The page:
Obama takes aim at 2012, announces re-election bid
Washington: President Barack Obama Monday opened his quest for a second White House term, calling on supporters to rebuild his grass roots powerbase and gird for a fight to protect his crusade of change.
Obama, who swept to power on a wave of hope-fuelled expectations in 2008 and is now a graying incumbent battered by two years of crises, set course for the November 2012 election with an email to supporters and a web video.
"Today, we are filing papers to launch our 2012 campaign," Obama said, in a move that will allow him to begin piling up campaign cash for an election fund that could reach one billion dollars.
Obama admitted the past two years struggling to enact reform had been perhaps tougher than many supporters hoped.
"We`ve... known that lasting change wouldn`t come quickly or easily. It never does," Obama wrote, after becoming the first openly declared candidate for 2012.
"But as my administration and folks across the country fight to protect the progress we`ve made... we also need to begin mobilizing for 2012, long before the time comes for me to begin campaigning in earnest."
The simple video with a heartland feel showed Americans offering testimony of the importance of protecting the change promised four years ago by an underdog senator from Illinois.
In one shot, an older, white voter named Ed from South Carolina previews a campaign effort to convince voters who may harbor some disappointment with the president to stick with him.
"I don`t agree with Obama on everything, but I respect him and I trust him," the man said.
Obama`s new campaign logo includes the famous image of a rising sun used in 2008, this time nestled in the "0" in 2012.
On www.barackobama.com, supporters could snap up a new range of branded merchandise, including 2012 badges, bumper stickers, mugs and tee shirts.
Republicans quickly fired their opening shots of the campaign.
Possible presidential hopeful Tim Pawlenty issued a frenetic web ad shot in the style of a thriller, playing on one of Obama`s favorite slogans.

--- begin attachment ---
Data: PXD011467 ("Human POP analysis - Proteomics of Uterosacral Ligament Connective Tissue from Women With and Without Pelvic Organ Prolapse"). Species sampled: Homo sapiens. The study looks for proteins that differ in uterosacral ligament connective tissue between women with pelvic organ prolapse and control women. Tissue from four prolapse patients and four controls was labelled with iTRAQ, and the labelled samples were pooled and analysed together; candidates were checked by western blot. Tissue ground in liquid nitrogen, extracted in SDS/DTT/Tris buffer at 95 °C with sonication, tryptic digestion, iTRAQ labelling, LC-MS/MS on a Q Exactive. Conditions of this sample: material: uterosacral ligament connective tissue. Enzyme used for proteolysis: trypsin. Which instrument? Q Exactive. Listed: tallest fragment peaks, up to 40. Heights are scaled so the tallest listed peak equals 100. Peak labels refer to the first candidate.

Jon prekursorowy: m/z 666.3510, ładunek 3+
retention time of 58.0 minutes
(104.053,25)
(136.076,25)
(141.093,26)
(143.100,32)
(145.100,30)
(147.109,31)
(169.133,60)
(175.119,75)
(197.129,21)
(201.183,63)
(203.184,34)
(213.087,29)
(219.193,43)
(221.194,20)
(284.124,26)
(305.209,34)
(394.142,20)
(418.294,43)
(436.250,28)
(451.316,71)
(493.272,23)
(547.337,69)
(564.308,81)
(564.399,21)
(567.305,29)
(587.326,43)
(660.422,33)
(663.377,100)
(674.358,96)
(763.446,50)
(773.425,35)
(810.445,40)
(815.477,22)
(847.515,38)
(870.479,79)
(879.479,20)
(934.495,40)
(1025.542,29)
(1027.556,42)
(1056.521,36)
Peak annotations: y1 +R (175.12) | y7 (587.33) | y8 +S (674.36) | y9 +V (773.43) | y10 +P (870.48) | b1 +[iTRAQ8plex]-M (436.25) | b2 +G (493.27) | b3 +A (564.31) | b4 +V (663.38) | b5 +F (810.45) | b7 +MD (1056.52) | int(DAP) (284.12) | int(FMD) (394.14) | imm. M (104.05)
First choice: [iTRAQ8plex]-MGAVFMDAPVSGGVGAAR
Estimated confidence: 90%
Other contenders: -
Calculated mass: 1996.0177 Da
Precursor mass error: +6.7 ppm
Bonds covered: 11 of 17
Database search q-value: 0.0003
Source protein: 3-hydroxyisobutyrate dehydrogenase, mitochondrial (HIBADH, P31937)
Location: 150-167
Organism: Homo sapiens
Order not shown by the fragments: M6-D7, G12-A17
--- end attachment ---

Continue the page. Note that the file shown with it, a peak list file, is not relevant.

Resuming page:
"How can America win the future, when we`re losing the present?" Pawlenty asked.
Mitt Romney, a failed 2008 contender mulling another go in 2012, tweeted that he was looking forward to seeing Obama`s plans to create jobs for 14 million unemployed.
The Republican National Committee meanwhile attacked Obama over his "failed leadership" on the Washington debate on budget cuts, mocking a "Backseat Presidency."
Despite the constant crises surrounding his White House, Obama, 49, appears in reasonable shape 19 months from polling day, partly due to a Republican field which seems to lack an heir apparent.
But it is already clear that Obama must find a new way to woo supporters who once swooned to his "Yes We Can" oratory.
The 2008 campaign, from Obama`s primary duel with glass ceiling breaker Hillary Clinton to his inauguration as America`s first black president, was steeped in history -- a flavor that will be missing in 2012.
Though many of America`s problems predated his presidency, Obama is now the face of his nation`s slow economic rebound and diminished clout abroad.
But there was a ray of hope for the president last week -- a dip in the unemployment rate to 8.8 percent suggested the economy, which is almost always crucial in US elections, is speeding up.
Obama will also brandish a record as a genuine reformer, after passing a historic health care law and a bill curtailing Wall Street excess.
But the health care law remains divisive, and Obama has fallen short of other lofty goals, including his bid to close Guantanamo Bay.
Polls show Obama`s approval rating in the high 40s, hardly a stellar endorsement from voters but still viable considering the tough times, and he beats Republicans in most polls.
Democrats take solace from the fact there are also questions about Obama`s eventual opponent. The Republican Party has been dragged right of the crucial political center ground by the ultra-conservative Tea Party movement.
Opponents are slamming Obama`s response to crises in Libya and the wider Middle East, which they say show him as a weak leader with a fuzzy foreign policy -- a critique playing into their narrative of American decline.
An uptick in American bloodshed in Afghanistan could also harm his chances.
But the president is on course to declare that his core 2008 promise -- ending the Iraq war -- has been honored with all US troops due home this year.
The crop of possible Republican candidates also includes former speaker Newt Gingrich, Alabama Governor Haley Barbour, folksy Mike Huckabee and outgoing US ambassador to China Jon Huntsman.
Last time`s losing Republican vice presidential candidate, Sarah Palin, has yet to tip her hand but her popularity seems sullied these days and a new female star is emerging: Tea Party favorite Michele Bachmann.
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